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about twenty feet square, called the ki>a.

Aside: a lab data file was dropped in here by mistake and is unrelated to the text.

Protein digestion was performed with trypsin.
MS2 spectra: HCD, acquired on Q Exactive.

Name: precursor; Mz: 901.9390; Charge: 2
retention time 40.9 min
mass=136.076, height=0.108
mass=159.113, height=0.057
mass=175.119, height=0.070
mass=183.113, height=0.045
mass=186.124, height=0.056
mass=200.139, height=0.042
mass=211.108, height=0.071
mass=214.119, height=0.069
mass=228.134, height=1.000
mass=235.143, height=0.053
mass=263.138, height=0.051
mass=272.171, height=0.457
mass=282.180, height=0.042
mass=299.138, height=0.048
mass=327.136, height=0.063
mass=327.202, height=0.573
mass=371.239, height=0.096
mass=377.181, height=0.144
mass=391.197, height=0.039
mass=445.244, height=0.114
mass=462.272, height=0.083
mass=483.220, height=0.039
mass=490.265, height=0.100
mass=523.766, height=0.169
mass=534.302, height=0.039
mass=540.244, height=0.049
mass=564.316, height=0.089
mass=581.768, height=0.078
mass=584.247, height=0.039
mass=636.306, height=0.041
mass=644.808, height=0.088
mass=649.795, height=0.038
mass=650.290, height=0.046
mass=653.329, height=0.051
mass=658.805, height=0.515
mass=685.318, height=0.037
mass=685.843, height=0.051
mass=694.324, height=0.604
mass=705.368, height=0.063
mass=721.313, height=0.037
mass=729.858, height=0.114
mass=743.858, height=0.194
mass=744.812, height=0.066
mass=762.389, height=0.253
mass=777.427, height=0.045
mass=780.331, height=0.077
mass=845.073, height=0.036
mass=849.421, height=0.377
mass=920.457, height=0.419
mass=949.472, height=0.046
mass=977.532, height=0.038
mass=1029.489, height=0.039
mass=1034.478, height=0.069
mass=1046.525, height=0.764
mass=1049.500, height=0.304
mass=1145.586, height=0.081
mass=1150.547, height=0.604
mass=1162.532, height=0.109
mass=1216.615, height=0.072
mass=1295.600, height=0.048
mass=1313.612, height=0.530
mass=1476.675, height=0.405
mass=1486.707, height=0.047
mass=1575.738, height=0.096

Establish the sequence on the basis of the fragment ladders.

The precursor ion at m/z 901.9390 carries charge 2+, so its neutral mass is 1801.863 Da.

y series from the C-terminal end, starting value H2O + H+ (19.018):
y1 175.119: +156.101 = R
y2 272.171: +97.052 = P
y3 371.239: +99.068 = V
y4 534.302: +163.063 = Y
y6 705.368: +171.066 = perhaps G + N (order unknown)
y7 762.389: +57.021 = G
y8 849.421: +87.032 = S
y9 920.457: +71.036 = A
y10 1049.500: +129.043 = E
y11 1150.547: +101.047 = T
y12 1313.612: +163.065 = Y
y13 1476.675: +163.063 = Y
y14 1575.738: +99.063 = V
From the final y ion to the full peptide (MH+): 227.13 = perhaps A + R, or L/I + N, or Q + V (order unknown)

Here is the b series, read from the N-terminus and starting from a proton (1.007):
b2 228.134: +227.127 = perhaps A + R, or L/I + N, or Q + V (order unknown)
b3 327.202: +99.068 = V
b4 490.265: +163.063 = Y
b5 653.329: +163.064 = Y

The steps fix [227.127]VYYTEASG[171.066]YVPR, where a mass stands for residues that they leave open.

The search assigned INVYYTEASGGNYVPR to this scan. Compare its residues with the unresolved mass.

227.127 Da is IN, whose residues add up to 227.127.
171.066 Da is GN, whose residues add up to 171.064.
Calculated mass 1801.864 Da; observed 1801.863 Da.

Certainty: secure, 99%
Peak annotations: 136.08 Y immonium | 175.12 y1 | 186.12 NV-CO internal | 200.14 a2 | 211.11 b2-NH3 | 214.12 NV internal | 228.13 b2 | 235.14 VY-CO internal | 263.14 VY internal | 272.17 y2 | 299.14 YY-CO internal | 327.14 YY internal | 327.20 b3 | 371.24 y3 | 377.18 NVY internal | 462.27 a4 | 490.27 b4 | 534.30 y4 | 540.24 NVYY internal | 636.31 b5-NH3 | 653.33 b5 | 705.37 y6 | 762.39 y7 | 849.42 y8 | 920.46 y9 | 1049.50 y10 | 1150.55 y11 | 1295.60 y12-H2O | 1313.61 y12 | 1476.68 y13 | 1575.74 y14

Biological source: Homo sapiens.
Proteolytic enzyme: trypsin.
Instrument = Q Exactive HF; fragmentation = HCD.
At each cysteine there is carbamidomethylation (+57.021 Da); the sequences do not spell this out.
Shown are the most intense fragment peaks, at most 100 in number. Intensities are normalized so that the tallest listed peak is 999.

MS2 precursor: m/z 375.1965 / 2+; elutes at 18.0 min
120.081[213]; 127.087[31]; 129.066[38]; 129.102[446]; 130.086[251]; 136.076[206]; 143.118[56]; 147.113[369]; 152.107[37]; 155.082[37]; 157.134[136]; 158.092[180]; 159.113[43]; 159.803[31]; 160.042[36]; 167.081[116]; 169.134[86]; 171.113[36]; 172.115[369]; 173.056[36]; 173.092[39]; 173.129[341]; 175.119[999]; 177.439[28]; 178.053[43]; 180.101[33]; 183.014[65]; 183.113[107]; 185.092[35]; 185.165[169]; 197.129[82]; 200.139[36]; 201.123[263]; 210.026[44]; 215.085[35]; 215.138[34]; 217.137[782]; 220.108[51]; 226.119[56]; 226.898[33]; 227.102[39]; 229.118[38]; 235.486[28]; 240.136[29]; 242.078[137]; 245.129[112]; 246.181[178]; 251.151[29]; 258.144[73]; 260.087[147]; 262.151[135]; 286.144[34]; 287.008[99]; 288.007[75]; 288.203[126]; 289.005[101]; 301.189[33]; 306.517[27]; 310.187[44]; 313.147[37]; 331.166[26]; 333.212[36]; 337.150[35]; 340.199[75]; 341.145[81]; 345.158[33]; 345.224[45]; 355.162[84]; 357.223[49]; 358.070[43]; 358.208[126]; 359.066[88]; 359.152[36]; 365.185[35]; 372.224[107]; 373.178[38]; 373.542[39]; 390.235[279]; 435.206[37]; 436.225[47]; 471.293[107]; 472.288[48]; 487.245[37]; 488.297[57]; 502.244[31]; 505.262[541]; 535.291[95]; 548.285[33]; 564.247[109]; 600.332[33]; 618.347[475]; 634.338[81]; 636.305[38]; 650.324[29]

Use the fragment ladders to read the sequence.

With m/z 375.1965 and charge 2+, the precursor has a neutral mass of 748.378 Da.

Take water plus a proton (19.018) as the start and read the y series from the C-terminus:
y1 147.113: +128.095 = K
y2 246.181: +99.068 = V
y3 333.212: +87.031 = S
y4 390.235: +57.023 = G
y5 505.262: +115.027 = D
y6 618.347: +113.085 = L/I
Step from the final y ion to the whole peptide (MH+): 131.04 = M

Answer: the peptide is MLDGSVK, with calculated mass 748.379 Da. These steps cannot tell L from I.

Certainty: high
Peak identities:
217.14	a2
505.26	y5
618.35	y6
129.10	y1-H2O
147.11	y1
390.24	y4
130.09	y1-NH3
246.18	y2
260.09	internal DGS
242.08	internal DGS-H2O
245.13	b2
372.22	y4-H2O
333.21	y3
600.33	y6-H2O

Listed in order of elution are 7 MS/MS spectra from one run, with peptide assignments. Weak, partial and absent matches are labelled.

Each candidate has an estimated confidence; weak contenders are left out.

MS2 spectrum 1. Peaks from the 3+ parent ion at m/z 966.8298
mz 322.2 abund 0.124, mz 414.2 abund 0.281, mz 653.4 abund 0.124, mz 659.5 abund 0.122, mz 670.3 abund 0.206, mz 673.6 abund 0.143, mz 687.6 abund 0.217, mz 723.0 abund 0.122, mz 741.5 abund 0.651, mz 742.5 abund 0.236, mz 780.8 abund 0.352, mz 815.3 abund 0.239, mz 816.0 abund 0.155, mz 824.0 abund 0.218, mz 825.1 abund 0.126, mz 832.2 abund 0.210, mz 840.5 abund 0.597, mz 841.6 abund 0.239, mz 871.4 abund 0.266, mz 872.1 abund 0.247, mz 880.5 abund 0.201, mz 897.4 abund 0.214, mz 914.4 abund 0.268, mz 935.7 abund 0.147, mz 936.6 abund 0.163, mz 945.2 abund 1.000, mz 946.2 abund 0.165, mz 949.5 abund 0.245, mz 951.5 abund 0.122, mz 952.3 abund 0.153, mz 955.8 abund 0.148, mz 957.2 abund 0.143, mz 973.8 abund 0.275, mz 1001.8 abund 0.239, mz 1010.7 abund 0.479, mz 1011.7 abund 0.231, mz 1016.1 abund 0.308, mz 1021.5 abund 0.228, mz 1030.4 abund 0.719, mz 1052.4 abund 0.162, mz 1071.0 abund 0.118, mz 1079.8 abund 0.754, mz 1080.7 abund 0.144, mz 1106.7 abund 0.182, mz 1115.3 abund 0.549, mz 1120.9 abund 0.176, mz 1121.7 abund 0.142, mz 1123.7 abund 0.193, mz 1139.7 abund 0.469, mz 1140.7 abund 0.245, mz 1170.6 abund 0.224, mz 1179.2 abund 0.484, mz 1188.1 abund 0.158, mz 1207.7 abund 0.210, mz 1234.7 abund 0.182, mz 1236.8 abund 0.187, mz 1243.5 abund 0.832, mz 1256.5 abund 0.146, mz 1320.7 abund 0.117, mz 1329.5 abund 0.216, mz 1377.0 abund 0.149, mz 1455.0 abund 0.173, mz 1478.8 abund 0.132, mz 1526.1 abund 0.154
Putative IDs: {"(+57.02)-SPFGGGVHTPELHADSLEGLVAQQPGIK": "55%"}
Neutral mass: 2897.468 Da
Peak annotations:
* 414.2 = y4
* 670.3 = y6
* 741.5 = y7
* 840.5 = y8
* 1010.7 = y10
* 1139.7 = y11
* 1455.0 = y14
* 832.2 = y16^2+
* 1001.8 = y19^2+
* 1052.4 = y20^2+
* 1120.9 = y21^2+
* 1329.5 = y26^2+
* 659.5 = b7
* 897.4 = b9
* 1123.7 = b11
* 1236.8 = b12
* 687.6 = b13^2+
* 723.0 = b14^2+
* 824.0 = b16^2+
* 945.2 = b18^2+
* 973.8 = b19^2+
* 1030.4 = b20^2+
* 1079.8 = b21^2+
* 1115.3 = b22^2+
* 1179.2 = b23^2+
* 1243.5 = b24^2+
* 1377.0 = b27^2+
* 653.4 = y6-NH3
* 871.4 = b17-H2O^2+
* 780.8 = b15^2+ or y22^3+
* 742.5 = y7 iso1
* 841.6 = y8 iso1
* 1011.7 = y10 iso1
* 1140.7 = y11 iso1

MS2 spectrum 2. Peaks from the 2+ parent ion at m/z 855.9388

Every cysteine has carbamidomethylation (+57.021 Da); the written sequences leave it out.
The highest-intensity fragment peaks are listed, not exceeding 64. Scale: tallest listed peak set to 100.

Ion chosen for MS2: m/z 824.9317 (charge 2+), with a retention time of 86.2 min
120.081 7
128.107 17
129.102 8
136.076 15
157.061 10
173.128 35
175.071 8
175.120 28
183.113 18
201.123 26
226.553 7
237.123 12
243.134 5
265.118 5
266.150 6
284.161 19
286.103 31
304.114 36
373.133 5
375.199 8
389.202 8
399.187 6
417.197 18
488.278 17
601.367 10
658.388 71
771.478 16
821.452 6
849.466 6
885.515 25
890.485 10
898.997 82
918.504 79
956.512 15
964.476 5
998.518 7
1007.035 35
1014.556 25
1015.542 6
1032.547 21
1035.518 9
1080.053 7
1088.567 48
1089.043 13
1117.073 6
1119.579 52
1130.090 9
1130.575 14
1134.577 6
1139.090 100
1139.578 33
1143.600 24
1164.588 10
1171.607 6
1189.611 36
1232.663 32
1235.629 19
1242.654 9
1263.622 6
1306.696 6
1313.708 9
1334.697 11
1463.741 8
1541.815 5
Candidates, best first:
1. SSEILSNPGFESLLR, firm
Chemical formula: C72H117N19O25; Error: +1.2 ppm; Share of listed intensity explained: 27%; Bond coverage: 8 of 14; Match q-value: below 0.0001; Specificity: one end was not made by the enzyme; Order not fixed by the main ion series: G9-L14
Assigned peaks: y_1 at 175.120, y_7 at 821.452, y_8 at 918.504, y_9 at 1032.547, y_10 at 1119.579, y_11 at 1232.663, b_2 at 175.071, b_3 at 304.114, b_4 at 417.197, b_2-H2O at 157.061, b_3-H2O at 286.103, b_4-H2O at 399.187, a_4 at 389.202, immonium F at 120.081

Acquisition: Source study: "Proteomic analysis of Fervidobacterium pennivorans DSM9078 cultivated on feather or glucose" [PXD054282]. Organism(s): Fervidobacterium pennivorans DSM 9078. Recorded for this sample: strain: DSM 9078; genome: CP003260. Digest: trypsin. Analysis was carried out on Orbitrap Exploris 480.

In the side of the mesa at the pueblo of Walni. It is the holy spot among the hlehest order of medicine men, who are known as water priests by th© Moquls. A few whites were permitted In the kiva during the recent feeding of the snakes. When the chosen guests were escorted to the grotto and helped down a few stone steps at about 11 P. m. they saw a small burning fire In the middle of th« apart ment. An old Indian. Btrlped with paint from head to foot, slowly and solemnly added branches of twigs to the flames. A rude stage of adobe and stones had been made at the farther end of the kiva. Upon it were growing stalks of corn and shoots of bean plants, tnat-flourlshed.ln.com- There were a aozen snake Images, carved and painted with remarkable real ism. They were lying near the growing corn. 'They were five and six feet long, three or four .inches in girth at the largest parts. The painting on them gave a startling and eerie appearance. No one was allowed to approach nearer than about ten feet to the grewsome effigies, and no one ever handles them on pain of dread ful punishment, unless after appoint ment by the watch priests for participa tion In the annual ceremony of feeding the "sacred serpents." The heads of the Images were as large as a man's, head, and evidently of wood.. The eyes -were of a peculiar green, that gave them a shock ing gleam even in the darkest part of the stone chamber. There were contriv ances by which the eyes of the effigies were opened and closed as quick as an electric flash and without the least sound. The mouths could be opened and shut with an ease that was astonishing. There were two rows of shining white teeth in the mouths, and long, forked, blood-red tongues were shot forth from the throats of the snakes. . The bodies were painted exactly like huge rattlesnakes. Even the scales of the reptiles were reproduced with a fidelity to nature that caused some shudders to the palefaced spectators. At the sudden beating of a drum-like af fair that sounded similar to a Hindoo tom tom, the performers , of . tho night- came running; . in from an adjaoent apartment. For about half an hour this performance lasted. In a second the serpents' heads were withdrawn and the pandemonium of noises ceased as if by magic. The tom tom was a^aln beaten as another signal, the curtain was lowered. There stood the growing green corn. The performers, now sleek and dripping with perspiration, once more ranged themselves at the side of the stone platform and began new dances and feats in leaping and howling. It was now past midnight. The Indian guide said the ceremony would not cease until day light, and that several of the dancers had, often kept up such extreme physical eser tloa. tor two- er thre* days a.t a tin*. The naked, brown-.'klnned dancers, wttl» their lank black hair hanging about their faces, the monster snakes thrusting their heads far out through the curtain, with their gleaming teeth and their red tongues; the masked figure holding one of the largest under one arm while he fed it with the other; the man struggling: with one serpent while he strove to push aside the head of another, which was reaching out to seize him; the horrible combination of sounds from behind the curtain — all this by' the dim, flickering light of the- fira burning in the center, at the midnight hour, in a subterranean cavern hewn out of rock, made up a thing of weird horror never to be forgotten. The effect was the result cf an Ingenious mechanism o£ springs Inside the. bodies of the snakes, with clever kictir.g on the part of th© per formers; but the illusion was perfect. Suddenly there was a furious beating of the tom-tom, and the dancers disappeared behind the curtain as quickly as they had appeared: THen two Indians came out with a long pole. and. having deftly fast ened cords to its ends, drew it up to the celling. 'Attached to this pole was some flimsy fabric that acted as a curtain in a theater, and shut off the view of th« stage when it was up. In a second a hush cama over the assemblage, and every on» that was concealed rrom >ic- oy an in geniously arranged curtain of some fab ric as to resemble the wails of the kiva. There were twenty-eisrht dancers, and they were all stronc limbed, tall and ath letic Indian braves of* between the ases of IS and 30. They were nude except for breechcloths of skin, but painted with white and yellow. Strings of turtleshell rattles were tied about their ankles. At another series of taps on the tom-tom af fair they ranged themselves at the front of the raised stage, and then, upon an other signal./ began a slow, weird dance movement in perfect unison. The rattles at their ankles were moved in exact time to the words and rhythm of their song. The Indian guide whispered that that was the way the female water snake was called to see what they were doing to please her. Other dances, songs— In differ ent time and movement— but all of them slow and monotonous, followed for an hour or more. The spirit of each of the savage invocations was rain, and much of It. Tho Pa-luli-kons Is another dance of the Moquis. to propitiate the blacksnakes, and It takes place annually in th« first week Alter perhaps a half-hour's dancinir the Fnakeg are thrown in a v/ri thins mass Into the center of the/circle and are sprinkled with holy' meal. The dancers drav" off and then at a piven signal rush upon the mass of BerpcntB. each brave seizing a* many as he can with his two hands and then bounding away over the prairie at top speed. The snakes are then turned loose and tho dancers return, racing at their utmost, to the villajre. and are gath ered in the religious council or ceremony which follows. The band forms in a circle and the bas ket of serpents is brought forth. One of the chiefs, hideously painted, opens the cage an-I as each brave marches past wrests h.s naked arm wlthfn and Jerks from it a writhing serpent, which ho hands to the buck. The snak- dancer bends forward his hideously marked face s:id se zes the snake by its middle with h.i^V 1 , The s * r Pent stru&eles wildly. while Ills human captor. Reticulating and KjratjriK. joins In the soitrr.n rhvthmic moxemert In which, after each brave has boen supplied with ierpents: the whole band !s soon part.eip.-uins. Round about the saend circle the entito Moqul nation fnl'"« y iV " h i. T^? &O JSS awc - Thore '« noth inj? to break the stillness save the his«=ine of v.,. e cr l )f ' nts a^-d tho rnttlins of the pebbles in the shells of the v.-arriors 1 Ie?s The snakes themselves, although hljrhly anim;ited. seem neither to rattle ror to at tempt to *lin.J?. Once In a while in the course of the (<r;nte a rattler will bury his fangs ir. the body oi a brave, but he will be pulled* away as If nothlnp has hap pened, ar.d the brave who has been bitten will continue the . danco with per'ect equanimity. *-«=» -«;<-». rattle loudly as the warrior moves, and make of him. in sound at least, a human rattler. Around each brow is bound a nanrtne red handkerchief, the upper part of lh« fort-head beinp painted a deep black and the lower half with a black and white band. There 1* ever? reason to believe that a larcc part of t^ft dances; ceremonlei and religious fetes of the Uoqvi iDfii^r.s have been ha.nded <!ovrn i;:i':hang>'j for hun dreds of vears. The tribe is cut o!T from essodatlon with other Indians «•?¦ the Terr ritory. by bceral hundred Ettuaos raiir:i of biirnifg desert that reach in every di rection und by IS mug" of lofty mountains and the rocky remains of extinct volca noes. They llv«d In their present locality cf nbr>oe lotip before ir:<; variiki- da\.? of Ccronado VetUBXtda Cortex. They are a proua rtrjej vd and silent race, and for yc-o.rs rc-s-'Tilcd at;y visit? from white men. The Mf»<iu5 sre "fnlculturai Indians, and their" two •tFRSisest dances are j.ans of ctrftr.r.ni'.s ih.-u woo tbe frwor of tbe God of Rain T.Jiese their «.ioijs have J»ecn plasted .-''id !n^.«ture is nefcessary to that SreZStatlon. Th»- country is very arid, and vatcr is caturaUy tb« most Inrrhiy nr.zed sift th(» Eavases receive. Thej' have a belief Aa» «om»»wh:'re away up among the lOftUsi pcakJ of the Sierra Nevada* triers rei«occ3 a monster rattlesnake. n-^r>v jii'.i'^- )nr.s and uncountable rods n ririh Tii" s»od will of this reptile must be cultivated if there is to be any lain or *nncv for the siowth of corn one. melons an^ mesquite beans. On each altcrnat« yc;.r the MoquJ peo ple of the two m-fa«— Towa and WrJpI— join in ceremonies in propitiation of the ra~'n pods. This la one of the year* of DroDitialioTi. ar.J the pnake dance that was performed at Walpi the latter part of August was probably as hideous an Hffair e« was ever known in America. The exiake ceremonies began August 18 and extended into the last week of the month. The dancers carry living ana wTlthinff rattlesnakes about In their mouths »md pack a dozen or eo of the reptiles In the bosom of th*ir garments with perfect indifference aa to their bites and venom. Such a feat of occultism Is probably found nowhere else. Between one hundred and two hundred younff In dian braves ar« chosen by the Medicine Man to enact the principal parts in the rattlesnake- <Ja-r.ce. For weeks before the ceremonies hs!f the Moqul tribe I? out hunting over the sunbaked mesas, through the canyons and among the sage» br-.;«h on the foothills for rattlesnakes, By in<-at-.s of a forked stick th<» serpents are fastened to the ground whenever spio.i. and the Indians are adepts at catching and lapginy the reptiles by a few r<:ro:t movements. Hundred* of rattlesnakes are j>laee«l in a l.u^-e basket In the outskirts of the vJl lape. On the.appointed day of the festi val tho ciiost!) warriors march forth to the dandnit-STound. which has been srrewn by liie fijuaws with sacred meal. The craves arc srantlly clad, and on each Ipz is a small terrapin ehell, ir. which are placed small pebbles, which t-]pJKE Tenders cf the occult sciences ; .'o by no means confined to the . j'r.:::cf pe<ip;» of the roount«inou» r^~r> of Northern Ind'a. alth^-:=n the marvels of the scicme have been more developed there than anywhere else in :he world. There are several tribes of Incurs In Arizona Territory that per? form feats a* remarkable an«l astonish ing as the greater part of tbr*« Been !n India and Arabia. The Coccpahs perform a f*>at <->f l«rtt»tlbn— 4tuit *.e. ih« power of sufper.rilr.jr an article in midair with cut me an? of wpport— and at certain tribal cercyiier.ials the;. requently *us per.d an arrow or a h: ih« air for porr.e seconds. Tbe Pim*s or Southern Arizona have several trick" lhat have b.--c:i handed down 10 their medicine nit-n thror.cfti £«-Tieratioiis U>n^ l>efore the 'lays of Monteuma end «"<>rt«-z. in apparent violation of laws of nature. For ins::ir.<-e, travelers jr.iong them tell of »h*ir medi cine man having caused the seaming <5--a:h cf boy* by a poisonous weed and tJipn af'er t he lads have h.-td two <2ay^ experience in th*> spirit world the m~>2i c:n<» rnea have brought them h.-uk to Iff*. Another feat of theirs Es said t.i i<e the drfnkinc ad iib of Quantities ..f hVMi-.e hot water with no raore effect upon them than a draught from a <-<x>l. ?;>ark!i:-!« spring. The Apaches Vnc a f«.-w Seats In horscmanslr.p that border on th* 5n credib'?. but tb« Moouis or Mok'.s or Hopi [ff'il'Pf of Northtr-.i Arlzor.a axe tii» n. i.-i i:Ae-rcFi'.::s ludian? !n po'.nt «>f f-'r;-r.p;- CQStOBis ar<l startling ceretntmiea < '. ¦ r.y in \ho Union. The Moqyjs <"f>ea' e-iovirzr people*') i!ve rearer to th» habits of tr.f-.r .inc-t'in trr :; a.r.y Iridiant In l 1 .^.? SrutV.r.-est. Their •• ; celebrations are to-day exactly Similar to tho^e that Cnro-.atlo wrote sliout '.n his military diary v/liers be nsarched Uarotusfc Ari:i<-,r.a and New Mex ico on e5cp€-<2!i:<j:i of conquest in V>V Live Rattlesnakes in Their Mouths While They Dance f>It th.it now was coming the climax. Tha fire was renewed, and the air became op pressively hot and noisome. Another beating- of the tom-tom, and three old In dians with nothing on but prodigious strings of shells and teeth of wild beast3 r.nd paint from head to foot came forth. Kach hail, a live rattlesnake about his neck. They danced backward and, for ward, unwound the reptiles from tnetr necks and performed several feats with the. writhing creatures. They threw them In the air as one would a cat: they placed them In their breechcloths and they placed the heads of the reptiles in their own mouths, while they leaped about and swuns one another like rollicking; little schoolboys."- « Another signal on the drum or tom-tom and ten young mon arrayed in paint and ornaments, as the othors. ran forth upon the raised platform. Kach seized one of the realistic representations o£ the rattlers and in a second was b;ick of the curtain. In a moment it seemed as if piuidemon ium was let loose. Such a noise as cam* forth from behind that curtain could hardly have been heard anvwhere elsa than in a. menagerie of terrified beasts. There wore far-splitting yells, piercinff shrieks, sepulchral groans, startling Imi tations of the pereeeii of a lynx, the howla of a coyote and the grunt of an enra«ed, grizzly bear, combined with hisses, roars and every bars!] sound that the human voice is rp.pable of and noises made on Jndian mu>ieii! Instruments. The stono chamber rang with the dreadful sounds. ami a number of the white visitors were Indeed very much frightened. The noises had continued for a moment or so when, at once, the serpents which had been carried behind the curtain dart ed their enormous heads through the holes in its lower part, rno at each hole. They camo out, head and back and almost half their length- moving their heads from slda to side as if singling out a spectator fop attack, their white teeth gleaming, their jaws opening wide and again closing with a snap and their red, forked tongues con stantly darting in and out of their months. At the same time the performer who had taken the snake under his arm seemed about to be overpowered by It3 strength. It struggled to escape, twisting: Its ugly neck about his arm, dnrting Ita tongue into his very face, and then, rear ing up. would throw itself out with a mighty spring', so that he had to clasp both arms around it and preaa it tightly against his naked bosom to hold it. It was simply awful. All this time the old man in the white mask — who represented the UnlTcrsa] Mother, the creator and fructitler of everything— was moving rap idly from one snake to another, sprink ling upon the head of each some of the sacred meal from the pouch hung at h!3 neck. The snake stretched out their long necks as he approached, sometimes three or. four fret beyond the curtain, pushing their heads against each other and dart- Ing out their tongues in their eagerness to get at the meal and their anger at the delay. As a head was thrust out the old man would throw his right arm ariiind the slimy neck and hold it close attalnst lii.3 side while he allowed It to lick up the m^al which he held out tx> It in his left hand. As the make turned and twisted it seemed to require his whole strength to hold it. as much as If he were trying to restrain an unruly horse by th« bridle. At the same time the other man was struggling with the other ser pent, the sweat rolling down his naked body and his muscles standing out like those on a gladiator. The unearthly cries and roars behind the curtain new ceased, while the dancers at their «!(!« kept up all the whi!e their monotonous* chant a-step to the time of the turtle rattles. THE SUNDAY CALL. 13 DO ?HE?R HTDSOUS ?PJ£K£ ' BY THE OP The Moquis Are At It Again of September. 8nd less than a half-dozen persons outside of the tried and true war riors of the nation are permitted to look opon the hideous performance. The Pa lull-kong Is performed for five successive nights, and it was only by extraordinary Influence with the snake priests that three white people were admitted to the kiva during the recent performances. Of the Pa-luli-kong the feeding of the eacred serpents is the most shocking and grewsome. This part of the Moqul ritual is performed in the dead of night in a sort of stone grotto or subterranean chamber. plete absence from the sun. The Indian guide safd it had grown there rapidly In the kiva this season, and that It meant the big snake was going 1 to send heap rain for the Moquls this year. About the rough hewn walls of the chamber were horrible wooden images of snakes, with green skins, blood-red and shiny eyes and black tongues. At each end of the raised stage were mammoth representatives of horned toads done in wood. The Indian guide whispered that they were "heap old"— had been there long before there were any white men. anywhere.